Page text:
The next argument John Walton addresses in his new book The Lost World of Adam and Eve: Genesis 2-3 and the Human Origins Debate is the argument that Adam and Eve are required by biblically sound theology to be the unique progenitors of the human race. To do so he poses two questions:
- Does the Bible claim that Adam was the first human being to ever exist?
- Does the Bible claim that all humans are descended from Adam and Eve?
Walton is convinced that if the Bible stakes out a firm answer of yes for these questions that we then must, as Christians, affirm it. In light of the scientific evidence, this would mean that God formed a mature creation with the appearance of history. He uses the example of his teeth, where the evidence of a number of dental procedures are evident. God could have created him full grown, with an apparent history of dental work. The human genome likewise shows evidence of a history, an evolving population never less than 10,000 or so, and of common descent. But … “If the Bible claims otherwise, then we would have to take a stand against this emerging scientific consensus.” (p. 183)
He is convinced that the Bible intentionally refers to a unique couple (Adam and Eve), but this does not necessarily require an answer of “yes” to either of the two important questions. Adam and Eve would be included among the first humans (however we identify the beginning of humanity) called out as priestly representatives to keep God’s sacred space. Turning to Romans 5 and 1 Cor 15: “When [Paul] speaks of Adam as the “first man,” he is most interested in the archetypal role of Adam and in the theological issues surrounding sin.” (p. 183) It is not clear that either the author of Genesis or Paul intend to make scientific statements about human origins.
It is possible to affirm that all humans today are descended from Adam and Eve (although not solely from Adam and Eve) because the intermarriage within a small population could result in all people tracing back to include one specific pair in their genealogy within a relatively small number of generations. One can also affirm that this pair is the beginning of spiritual human, created in the image of God, and that their descendants (within a finite number of generations long ago becoming all humans everywhere) inherited both the image of God and the consequence of the original sin.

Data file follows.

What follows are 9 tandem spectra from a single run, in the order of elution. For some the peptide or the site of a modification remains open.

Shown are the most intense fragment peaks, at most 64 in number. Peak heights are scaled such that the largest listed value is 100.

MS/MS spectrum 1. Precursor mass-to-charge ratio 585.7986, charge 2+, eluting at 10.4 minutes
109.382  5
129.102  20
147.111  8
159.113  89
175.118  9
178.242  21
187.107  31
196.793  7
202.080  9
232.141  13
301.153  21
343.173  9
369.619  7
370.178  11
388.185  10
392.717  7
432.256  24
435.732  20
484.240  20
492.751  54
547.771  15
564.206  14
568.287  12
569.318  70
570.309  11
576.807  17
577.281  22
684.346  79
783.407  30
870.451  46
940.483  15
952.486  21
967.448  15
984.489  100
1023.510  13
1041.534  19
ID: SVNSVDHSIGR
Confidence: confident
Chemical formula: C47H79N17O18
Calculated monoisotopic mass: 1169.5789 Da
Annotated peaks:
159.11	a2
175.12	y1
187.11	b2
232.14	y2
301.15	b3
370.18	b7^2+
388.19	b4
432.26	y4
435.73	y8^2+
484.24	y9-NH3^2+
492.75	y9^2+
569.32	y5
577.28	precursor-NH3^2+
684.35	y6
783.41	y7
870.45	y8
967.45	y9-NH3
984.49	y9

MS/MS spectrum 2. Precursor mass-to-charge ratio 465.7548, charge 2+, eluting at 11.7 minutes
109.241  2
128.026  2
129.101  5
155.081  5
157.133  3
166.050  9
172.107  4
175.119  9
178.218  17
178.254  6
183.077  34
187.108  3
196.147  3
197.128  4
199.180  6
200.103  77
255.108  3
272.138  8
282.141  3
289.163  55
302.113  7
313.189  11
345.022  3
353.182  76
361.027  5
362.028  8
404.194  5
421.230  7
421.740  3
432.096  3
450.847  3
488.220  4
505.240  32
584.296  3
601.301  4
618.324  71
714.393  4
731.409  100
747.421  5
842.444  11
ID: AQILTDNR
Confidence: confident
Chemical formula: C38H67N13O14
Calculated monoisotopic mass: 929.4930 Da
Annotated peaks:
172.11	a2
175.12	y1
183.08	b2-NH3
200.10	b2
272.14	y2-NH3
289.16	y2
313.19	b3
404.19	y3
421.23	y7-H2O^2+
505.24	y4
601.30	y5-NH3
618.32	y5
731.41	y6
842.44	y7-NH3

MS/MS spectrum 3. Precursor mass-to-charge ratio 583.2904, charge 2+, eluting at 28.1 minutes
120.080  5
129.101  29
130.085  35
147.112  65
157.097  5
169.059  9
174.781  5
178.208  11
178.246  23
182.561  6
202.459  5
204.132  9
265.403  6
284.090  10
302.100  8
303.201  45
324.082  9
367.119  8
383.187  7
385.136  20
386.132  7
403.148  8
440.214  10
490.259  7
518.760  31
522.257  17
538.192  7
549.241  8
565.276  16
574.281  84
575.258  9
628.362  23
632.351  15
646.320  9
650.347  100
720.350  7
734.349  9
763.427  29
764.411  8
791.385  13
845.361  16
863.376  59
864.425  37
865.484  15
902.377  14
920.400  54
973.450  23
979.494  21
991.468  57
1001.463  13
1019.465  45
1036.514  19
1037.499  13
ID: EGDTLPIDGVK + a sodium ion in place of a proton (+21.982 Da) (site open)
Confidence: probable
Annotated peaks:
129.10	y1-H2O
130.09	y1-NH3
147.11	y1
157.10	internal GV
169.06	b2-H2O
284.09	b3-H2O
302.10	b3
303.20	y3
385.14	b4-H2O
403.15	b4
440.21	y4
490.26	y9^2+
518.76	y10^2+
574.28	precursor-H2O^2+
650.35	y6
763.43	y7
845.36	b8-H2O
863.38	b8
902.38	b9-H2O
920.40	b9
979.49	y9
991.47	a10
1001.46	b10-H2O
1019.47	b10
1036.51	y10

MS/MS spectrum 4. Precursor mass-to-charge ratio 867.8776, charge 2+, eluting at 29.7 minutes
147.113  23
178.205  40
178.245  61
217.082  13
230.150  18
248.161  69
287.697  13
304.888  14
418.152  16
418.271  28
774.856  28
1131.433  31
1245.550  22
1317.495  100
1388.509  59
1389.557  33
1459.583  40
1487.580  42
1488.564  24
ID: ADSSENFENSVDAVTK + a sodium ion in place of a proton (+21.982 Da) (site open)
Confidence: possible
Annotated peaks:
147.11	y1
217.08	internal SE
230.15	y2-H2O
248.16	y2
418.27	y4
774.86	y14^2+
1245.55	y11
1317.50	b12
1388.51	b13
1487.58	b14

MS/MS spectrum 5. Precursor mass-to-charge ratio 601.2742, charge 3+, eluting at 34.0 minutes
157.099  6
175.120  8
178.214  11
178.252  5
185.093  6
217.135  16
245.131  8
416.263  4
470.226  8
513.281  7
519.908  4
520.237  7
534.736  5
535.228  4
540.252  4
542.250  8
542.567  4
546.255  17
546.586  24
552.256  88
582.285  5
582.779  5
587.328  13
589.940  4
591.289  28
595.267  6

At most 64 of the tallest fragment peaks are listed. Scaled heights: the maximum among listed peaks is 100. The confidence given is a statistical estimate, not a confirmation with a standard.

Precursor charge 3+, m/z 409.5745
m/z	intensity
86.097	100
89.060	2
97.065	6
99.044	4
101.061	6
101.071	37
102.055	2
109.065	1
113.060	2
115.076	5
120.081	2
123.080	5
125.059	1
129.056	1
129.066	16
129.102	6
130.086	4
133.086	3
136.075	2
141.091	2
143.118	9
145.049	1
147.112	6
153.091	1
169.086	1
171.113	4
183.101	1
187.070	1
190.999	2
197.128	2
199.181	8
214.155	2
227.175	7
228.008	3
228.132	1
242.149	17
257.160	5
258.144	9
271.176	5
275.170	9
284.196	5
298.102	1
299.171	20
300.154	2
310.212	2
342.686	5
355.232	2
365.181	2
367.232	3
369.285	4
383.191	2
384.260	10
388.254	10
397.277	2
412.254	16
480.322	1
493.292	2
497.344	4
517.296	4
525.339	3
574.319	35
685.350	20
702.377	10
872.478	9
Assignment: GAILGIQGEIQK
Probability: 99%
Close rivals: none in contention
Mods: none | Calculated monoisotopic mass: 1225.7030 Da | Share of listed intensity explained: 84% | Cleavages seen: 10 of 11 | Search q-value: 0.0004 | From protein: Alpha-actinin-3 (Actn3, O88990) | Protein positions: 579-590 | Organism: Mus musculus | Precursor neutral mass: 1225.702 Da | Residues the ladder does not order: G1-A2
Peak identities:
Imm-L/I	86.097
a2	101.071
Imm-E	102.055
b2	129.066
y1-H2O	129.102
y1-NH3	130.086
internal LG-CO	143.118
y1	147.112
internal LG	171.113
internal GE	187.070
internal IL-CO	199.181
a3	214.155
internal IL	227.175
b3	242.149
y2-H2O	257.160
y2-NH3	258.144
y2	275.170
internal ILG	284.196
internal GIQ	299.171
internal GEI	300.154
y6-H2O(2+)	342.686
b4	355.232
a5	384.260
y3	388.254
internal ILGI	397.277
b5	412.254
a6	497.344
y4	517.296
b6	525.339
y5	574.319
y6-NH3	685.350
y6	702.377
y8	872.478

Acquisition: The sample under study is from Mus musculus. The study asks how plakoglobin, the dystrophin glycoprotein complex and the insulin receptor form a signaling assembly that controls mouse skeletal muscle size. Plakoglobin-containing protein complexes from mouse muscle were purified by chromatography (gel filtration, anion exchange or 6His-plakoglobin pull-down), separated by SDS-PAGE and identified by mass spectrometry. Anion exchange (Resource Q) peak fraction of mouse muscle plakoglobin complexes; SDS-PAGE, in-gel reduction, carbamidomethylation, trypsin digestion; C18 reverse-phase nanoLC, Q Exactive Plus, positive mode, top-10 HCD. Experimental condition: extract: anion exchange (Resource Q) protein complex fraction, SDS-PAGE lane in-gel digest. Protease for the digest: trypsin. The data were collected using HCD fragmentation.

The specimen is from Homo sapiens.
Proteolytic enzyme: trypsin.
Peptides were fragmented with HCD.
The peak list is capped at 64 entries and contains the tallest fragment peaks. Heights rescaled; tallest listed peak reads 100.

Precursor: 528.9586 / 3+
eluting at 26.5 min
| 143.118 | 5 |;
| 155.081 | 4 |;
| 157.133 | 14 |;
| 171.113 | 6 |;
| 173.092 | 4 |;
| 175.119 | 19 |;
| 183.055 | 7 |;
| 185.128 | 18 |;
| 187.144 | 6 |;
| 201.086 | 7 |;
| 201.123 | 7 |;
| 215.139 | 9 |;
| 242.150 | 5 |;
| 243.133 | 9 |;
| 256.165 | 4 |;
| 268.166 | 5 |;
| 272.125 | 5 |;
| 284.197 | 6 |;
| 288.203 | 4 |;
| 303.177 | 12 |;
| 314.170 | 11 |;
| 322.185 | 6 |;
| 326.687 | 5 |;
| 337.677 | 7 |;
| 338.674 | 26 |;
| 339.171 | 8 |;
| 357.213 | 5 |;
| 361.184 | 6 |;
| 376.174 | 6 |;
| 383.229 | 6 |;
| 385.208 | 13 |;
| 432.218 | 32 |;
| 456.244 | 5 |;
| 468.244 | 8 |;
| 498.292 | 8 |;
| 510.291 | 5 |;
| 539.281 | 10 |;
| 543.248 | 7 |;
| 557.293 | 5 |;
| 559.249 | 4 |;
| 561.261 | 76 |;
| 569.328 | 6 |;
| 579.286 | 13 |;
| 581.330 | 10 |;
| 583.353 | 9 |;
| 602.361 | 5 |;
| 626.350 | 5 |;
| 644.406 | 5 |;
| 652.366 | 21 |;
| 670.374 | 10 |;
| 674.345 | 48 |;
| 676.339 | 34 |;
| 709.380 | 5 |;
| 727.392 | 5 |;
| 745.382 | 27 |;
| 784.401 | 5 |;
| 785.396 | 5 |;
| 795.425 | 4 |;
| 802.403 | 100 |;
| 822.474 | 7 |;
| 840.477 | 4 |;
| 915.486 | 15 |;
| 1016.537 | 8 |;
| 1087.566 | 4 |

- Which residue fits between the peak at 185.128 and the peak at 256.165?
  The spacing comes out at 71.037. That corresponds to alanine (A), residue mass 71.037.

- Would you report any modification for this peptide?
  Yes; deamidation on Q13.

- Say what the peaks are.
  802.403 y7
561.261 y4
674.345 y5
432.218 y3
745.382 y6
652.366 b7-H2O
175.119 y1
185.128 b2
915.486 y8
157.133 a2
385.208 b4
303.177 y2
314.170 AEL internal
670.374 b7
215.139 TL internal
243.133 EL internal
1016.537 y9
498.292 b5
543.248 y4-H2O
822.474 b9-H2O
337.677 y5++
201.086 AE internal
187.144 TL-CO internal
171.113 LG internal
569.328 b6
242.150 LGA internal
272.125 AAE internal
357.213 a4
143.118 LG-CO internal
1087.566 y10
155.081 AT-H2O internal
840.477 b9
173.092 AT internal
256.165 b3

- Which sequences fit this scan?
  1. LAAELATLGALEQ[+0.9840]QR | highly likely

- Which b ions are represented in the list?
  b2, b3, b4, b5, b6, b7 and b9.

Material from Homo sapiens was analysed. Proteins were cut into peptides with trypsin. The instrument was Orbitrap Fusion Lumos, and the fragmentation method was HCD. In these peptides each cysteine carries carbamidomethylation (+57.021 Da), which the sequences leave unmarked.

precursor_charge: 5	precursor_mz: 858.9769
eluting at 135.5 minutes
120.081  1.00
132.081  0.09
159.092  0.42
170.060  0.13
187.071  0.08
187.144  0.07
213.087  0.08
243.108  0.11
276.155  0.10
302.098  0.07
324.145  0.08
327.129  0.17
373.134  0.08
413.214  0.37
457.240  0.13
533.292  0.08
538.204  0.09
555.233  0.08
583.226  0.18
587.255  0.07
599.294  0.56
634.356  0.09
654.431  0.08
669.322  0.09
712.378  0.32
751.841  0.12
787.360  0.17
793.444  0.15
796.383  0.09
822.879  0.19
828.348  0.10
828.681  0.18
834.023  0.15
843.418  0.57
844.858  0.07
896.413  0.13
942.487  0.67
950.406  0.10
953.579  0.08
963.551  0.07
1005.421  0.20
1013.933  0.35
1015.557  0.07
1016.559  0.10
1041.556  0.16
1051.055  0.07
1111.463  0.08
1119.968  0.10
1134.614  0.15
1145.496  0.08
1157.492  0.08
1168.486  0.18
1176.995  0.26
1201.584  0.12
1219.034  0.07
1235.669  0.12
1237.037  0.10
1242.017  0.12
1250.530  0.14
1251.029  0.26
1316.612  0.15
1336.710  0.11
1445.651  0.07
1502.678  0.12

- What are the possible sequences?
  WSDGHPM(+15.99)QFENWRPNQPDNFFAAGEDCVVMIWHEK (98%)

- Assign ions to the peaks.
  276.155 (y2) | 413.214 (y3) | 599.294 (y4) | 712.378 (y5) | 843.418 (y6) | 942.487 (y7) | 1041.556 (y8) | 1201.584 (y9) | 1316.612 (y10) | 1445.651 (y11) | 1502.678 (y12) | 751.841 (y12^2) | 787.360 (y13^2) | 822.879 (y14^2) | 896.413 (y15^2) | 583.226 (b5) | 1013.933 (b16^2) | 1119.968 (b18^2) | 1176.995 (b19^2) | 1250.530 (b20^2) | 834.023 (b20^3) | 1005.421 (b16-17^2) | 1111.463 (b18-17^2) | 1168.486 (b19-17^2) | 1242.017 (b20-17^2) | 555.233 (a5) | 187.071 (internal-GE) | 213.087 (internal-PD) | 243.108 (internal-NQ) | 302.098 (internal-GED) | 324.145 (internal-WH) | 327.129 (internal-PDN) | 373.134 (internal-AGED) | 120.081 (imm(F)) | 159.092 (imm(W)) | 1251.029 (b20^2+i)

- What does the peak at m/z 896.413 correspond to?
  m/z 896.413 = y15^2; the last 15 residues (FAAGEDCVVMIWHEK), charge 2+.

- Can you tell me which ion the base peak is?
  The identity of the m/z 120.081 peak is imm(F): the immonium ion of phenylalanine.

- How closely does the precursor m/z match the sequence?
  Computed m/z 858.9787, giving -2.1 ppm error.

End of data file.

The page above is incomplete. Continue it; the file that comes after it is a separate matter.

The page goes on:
Though it looks nothing like the traditional biblical interpretation, it makes similar affirmations while at the same time accommodating common descent and affirming that the history evident in the genome actually took place. (p. 185)
Other models and explanations are possible as well. Some grasp at population bottlenecks, mitochondrial Eve or Y-chromosomal Adam to support the possibility of a unique original pair. In many ways, mature creation, is the simplest way to accommodate both science and the traditional interpretation of Scripture, although this approach has problems of its own.
These all maintain aspects of traditional biblical interpretation while at the same time adopting some of the basic aspects of the current scientific consensus. They require selective acceptance of scientific findings and/or significantly adjusted biblical interpretation. We need to ask whether such complicated attempts at reconciliation are necessary, and so we return to the questions above: Does the Bible claim that Adam is the first human being to exist and that all are descended from him? (p. 185-186)